• iTUnes for Educators – provides a wide range of videos developed by Kentucky schools, leadership networks and the Kentucky Department of Education. This resource also provides access to national and international resources from K-12 and higher education. For more information see:
  • Leadership Networks - The system of P-12 Leadership Networks in Kentucky has been designed to support the quality implementation of the requirements set forth in Senate Bill 1 (2009). Specifically, the networks are intended to build the capacity of each district in the Commonwealth as they implement Kentucky’s new Core Academic Standards, develop assessment literacy among all educators, and work toward ensuring that every student is college and career ready. To that end, the vision for these networks is: Every school district in the Commonwealth of Kentucky has a knowledgeable and cohesive leadership team that guides the professional learning and practice of all administrators, teachers, and staff so that every student experiences highly effective teaching, learning, and assessment practices in every classroom, every day. (Result: Proficient and Prepared for Success!). KDE has developed this website to provide access to resources from around the state:
  • Verizon Thinkfinity Kentucky is a partnership with Verizon Foundation and the Kentucky Department of Education. The goal of the program is to raise awareness and train teachers throughout the state to use the thousands of free educational resources available on The intent of the resources is to help meet the instructional needs of teachers through top notch content and effective professional development. See
  • Preparing for Change - To gain insight into the steps states are taking to implement the Common Core State Standards, Education First and the Editorial Projects in Education (EPE) Research Center examined state planning activities in all 50 states plus the District of Columbia. This report presents results from a summer 2011 survey of state education agency (SEA) representatives. This study is intended to inform state policymakers, SEA staff, and other stakeholders interested in better understanding the progress states have made toward implementing common standards.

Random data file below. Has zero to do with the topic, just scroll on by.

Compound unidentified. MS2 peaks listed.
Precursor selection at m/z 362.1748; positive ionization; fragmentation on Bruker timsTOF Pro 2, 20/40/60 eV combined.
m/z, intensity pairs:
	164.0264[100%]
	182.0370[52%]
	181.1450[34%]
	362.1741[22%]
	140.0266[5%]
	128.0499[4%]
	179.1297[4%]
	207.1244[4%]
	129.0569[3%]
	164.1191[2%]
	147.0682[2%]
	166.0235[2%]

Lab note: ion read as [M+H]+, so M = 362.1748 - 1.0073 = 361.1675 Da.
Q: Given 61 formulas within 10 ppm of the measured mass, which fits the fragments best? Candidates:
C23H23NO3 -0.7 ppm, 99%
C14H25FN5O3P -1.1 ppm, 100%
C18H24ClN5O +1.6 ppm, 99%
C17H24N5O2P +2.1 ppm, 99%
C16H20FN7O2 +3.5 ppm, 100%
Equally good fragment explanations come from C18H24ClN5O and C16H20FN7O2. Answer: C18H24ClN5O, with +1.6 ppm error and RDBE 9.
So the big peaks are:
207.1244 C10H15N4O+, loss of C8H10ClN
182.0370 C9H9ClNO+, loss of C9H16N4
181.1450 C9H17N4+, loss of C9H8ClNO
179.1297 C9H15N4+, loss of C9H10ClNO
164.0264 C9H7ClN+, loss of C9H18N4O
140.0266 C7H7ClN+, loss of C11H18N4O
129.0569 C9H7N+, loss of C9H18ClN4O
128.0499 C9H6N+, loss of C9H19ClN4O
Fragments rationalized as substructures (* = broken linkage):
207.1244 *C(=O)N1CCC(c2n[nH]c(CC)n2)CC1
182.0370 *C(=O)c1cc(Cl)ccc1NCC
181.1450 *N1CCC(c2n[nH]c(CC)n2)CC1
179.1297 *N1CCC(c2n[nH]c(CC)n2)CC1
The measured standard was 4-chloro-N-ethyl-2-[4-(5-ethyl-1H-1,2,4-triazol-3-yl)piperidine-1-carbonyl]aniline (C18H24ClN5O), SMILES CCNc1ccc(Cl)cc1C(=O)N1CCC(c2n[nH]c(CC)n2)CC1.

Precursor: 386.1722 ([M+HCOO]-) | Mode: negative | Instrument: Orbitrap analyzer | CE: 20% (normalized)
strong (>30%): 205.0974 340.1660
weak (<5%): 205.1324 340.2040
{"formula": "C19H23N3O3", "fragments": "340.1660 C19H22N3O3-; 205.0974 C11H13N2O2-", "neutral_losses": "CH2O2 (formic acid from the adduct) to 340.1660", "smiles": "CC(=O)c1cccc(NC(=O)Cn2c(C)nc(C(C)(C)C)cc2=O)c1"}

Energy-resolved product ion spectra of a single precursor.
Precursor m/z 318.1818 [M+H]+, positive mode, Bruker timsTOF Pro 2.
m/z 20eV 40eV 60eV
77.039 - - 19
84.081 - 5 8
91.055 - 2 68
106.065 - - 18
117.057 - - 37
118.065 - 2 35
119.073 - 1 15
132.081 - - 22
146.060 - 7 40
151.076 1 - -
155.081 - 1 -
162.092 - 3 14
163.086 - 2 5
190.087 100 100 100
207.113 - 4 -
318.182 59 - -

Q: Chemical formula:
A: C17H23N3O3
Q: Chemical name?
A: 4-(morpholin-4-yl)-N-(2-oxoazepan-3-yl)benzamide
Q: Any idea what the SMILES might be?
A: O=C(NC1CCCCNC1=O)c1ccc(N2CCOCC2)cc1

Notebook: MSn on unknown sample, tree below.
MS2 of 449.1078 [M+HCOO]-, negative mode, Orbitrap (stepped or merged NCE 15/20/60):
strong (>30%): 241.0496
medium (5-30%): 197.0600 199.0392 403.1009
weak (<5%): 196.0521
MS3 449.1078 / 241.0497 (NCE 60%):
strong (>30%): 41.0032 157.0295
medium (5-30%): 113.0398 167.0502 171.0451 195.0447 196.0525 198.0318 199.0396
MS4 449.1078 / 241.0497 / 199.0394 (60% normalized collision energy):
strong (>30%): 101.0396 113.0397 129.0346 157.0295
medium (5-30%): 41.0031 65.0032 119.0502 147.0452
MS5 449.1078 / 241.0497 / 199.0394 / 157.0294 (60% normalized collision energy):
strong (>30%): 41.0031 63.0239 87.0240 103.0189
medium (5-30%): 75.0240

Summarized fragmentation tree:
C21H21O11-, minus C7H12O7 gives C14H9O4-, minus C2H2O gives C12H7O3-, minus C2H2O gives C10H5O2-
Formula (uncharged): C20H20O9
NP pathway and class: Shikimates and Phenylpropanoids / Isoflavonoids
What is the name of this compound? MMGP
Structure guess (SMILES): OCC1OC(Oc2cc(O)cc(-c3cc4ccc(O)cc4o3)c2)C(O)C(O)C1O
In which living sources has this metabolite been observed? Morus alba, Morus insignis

Module Resources

The resources in this section come from the online information modules Recommended Readings sections. This information has been place here as an additional source of information regarding Senate Bill 1 (2009) implementation and the connection to postsecondary education.

Workshop Resources

The Council on Postsecondary Education in collaboration with the Collaborative Center for Literacy (CCLD), the Kentucky Center for Mathematics (KCM), the Kentucky Association of Colleges of Teacher Education (KACTE), and the P-20 College and Career Readiness Lab at the University of Kentucky developed information workshops about Senate Bill 1 (2009). The following materials were presented at the statewide workshops.

General Sessions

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Breakout Sessions

Senate Bill 1 (2009) Workshop Interviews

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During the Senate Bill 1 (2009) workshop held in Georgetown several attendees were interviewed and asked to share their experiences regarding the implications of the legislation on postsecondary education. The participants were asked to: